After many years of conflicting court opinions, in 2008, the Minnesota Supreme Court adopted the federal liability standard for cases involving sexual harassment by a supervisor. Attorney Joni Thome represented the employee in Frieler v. Carlson Marketing Group, 751 N.W.2d 558 (Minn. 2008), in which the Court held that, under the Minnesota Human Rights Act, an employer may be vicariously liable for the sex-based harassment and hostile work environment created by the supervisor. Prior to Frieler, it was more difficult for an employee to show the employer was liable for the supervisor harassment.
The Court in Frieler also adopted a more expansive definition regarding who constitutes a “supervisor” to include individuals who have authority to undertake or recommend tangible employment decisions affecting the employee or individuals who have authority to direct the employees daily work activities.
While Frieler provided needed clarity regarding the Minnesota standard, there remain other issues to determine in each case of supervisor sexual harassment. For instance, an issue requiring legal analysis is whether there has been “tangible employment action.” What does that mean? A tangible employment action is “a significant change in employment status.” Examples include: hiring and firing, promotion and failure to promote, demotion, undesirable reassignment, a significant change in benefits, decreased compensation, and a change in work assignment.
Does my case constitute sexual harassment?
Every case is unique and requires the review of an experienced attorney. In sex-based harassment cases, an employee must show that the harassment is “severe or pervasive” enough for liability to attach. While a single occurrence may be enough to establish this element in the event of a sexual assault or similar heightened experience of harassment, courts consider the “totality of circumstances” when analyzing whether the conduct is severe or pervasive enough to constitute sexual harassment.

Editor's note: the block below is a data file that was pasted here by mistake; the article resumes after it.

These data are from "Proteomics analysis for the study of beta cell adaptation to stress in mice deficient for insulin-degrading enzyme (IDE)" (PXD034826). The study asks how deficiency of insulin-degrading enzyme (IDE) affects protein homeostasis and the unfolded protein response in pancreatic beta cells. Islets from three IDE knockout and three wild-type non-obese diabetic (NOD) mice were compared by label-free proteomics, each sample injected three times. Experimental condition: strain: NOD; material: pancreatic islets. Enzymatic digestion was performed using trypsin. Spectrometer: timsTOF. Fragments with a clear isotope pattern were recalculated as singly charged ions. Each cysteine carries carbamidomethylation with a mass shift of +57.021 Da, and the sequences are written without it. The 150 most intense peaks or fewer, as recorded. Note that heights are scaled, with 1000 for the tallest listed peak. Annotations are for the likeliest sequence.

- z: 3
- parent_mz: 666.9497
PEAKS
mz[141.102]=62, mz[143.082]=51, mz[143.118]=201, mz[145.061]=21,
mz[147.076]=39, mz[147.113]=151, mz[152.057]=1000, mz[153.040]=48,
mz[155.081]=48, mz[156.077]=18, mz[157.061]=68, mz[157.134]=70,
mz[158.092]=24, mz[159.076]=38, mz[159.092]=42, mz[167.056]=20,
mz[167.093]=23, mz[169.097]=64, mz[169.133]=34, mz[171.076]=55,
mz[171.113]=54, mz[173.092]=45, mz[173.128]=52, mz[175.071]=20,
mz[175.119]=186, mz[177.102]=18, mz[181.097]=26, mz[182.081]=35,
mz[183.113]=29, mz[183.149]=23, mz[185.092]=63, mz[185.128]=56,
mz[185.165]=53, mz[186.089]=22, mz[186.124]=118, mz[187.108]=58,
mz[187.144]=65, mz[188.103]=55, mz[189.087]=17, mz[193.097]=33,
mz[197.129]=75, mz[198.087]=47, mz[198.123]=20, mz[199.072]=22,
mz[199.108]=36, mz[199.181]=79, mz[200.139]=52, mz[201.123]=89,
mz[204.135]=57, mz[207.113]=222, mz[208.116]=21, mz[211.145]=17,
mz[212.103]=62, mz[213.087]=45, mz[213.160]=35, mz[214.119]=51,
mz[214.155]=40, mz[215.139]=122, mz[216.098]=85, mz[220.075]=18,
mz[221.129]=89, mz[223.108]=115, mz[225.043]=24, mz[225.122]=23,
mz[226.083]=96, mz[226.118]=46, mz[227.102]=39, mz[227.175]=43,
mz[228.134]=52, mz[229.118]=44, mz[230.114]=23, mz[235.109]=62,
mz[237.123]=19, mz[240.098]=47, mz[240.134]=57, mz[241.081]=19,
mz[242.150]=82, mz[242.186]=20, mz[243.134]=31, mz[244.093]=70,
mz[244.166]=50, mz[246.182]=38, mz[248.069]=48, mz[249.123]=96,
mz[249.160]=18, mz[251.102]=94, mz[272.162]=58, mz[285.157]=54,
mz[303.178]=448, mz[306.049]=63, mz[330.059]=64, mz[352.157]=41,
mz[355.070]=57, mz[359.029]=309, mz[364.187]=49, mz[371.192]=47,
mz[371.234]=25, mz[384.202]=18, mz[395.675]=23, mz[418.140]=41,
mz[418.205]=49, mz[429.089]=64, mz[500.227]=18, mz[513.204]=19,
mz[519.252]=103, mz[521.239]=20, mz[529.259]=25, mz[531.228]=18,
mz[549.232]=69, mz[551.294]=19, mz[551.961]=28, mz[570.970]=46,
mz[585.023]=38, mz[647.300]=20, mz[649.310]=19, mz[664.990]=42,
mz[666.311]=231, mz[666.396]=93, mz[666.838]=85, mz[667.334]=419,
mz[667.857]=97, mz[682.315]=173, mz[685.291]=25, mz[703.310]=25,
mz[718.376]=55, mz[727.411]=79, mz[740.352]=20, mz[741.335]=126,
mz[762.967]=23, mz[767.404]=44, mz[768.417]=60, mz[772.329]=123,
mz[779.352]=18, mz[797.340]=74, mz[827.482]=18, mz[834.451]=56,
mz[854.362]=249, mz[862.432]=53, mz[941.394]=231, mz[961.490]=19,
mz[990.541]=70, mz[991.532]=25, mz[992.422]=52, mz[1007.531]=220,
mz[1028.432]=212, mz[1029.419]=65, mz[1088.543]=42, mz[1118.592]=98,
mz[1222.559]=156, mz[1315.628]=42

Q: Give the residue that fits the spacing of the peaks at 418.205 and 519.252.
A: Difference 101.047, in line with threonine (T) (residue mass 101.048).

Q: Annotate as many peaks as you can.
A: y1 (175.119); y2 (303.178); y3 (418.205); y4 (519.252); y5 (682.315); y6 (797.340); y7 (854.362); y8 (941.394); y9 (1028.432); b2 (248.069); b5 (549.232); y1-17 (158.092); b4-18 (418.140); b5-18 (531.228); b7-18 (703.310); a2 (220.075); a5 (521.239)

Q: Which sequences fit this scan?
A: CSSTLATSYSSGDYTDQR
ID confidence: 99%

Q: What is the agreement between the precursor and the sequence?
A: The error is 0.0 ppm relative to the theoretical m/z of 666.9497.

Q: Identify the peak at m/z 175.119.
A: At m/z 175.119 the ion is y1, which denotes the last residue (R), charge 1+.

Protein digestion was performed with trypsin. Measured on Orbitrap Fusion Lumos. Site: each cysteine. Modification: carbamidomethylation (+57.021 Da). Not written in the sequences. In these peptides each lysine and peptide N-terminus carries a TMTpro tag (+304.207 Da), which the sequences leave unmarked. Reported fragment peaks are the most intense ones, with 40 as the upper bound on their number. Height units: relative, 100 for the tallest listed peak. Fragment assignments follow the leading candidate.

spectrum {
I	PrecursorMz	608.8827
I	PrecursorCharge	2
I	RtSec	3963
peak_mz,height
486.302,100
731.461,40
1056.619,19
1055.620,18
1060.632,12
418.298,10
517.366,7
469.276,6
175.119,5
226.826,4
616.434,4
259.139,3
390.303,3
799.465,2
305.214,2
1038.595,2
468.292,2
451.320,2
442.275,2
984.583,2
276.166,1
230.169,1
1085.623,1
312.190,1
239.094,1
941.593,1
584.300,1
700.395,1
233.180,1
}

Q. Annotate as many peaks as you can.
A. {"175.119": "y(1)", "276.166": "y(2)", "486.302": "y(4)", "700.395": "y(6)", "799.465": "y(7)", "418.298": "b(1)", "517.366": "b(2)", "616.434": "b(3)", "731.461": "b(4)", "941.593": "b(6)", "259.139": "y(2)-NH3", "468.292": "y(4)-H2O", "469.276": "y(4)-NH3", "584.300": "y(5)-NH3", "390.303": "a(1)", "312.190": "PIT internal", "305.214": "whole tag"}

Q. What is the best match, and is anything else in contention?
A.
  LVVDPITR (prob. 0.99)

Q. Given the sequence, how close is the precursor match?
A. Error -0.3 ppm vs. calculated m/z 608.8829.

Contact Our Sexual Harassment Lawyers
If you are experiencing sexually harassing behavior in your workplace, have already reported harassment and are now experiencing retaliation as a result, or are unsure whether the treatment you are enduring constitutes harassment, contact one of our sexual harassment lawyers to discuss your rights. The attorneys at Wanta Thome have represented countless employees who have endured harassment in the workplace and have significant experience litigating and resolving sexual harassment cases. Contact us for a free initial consultation.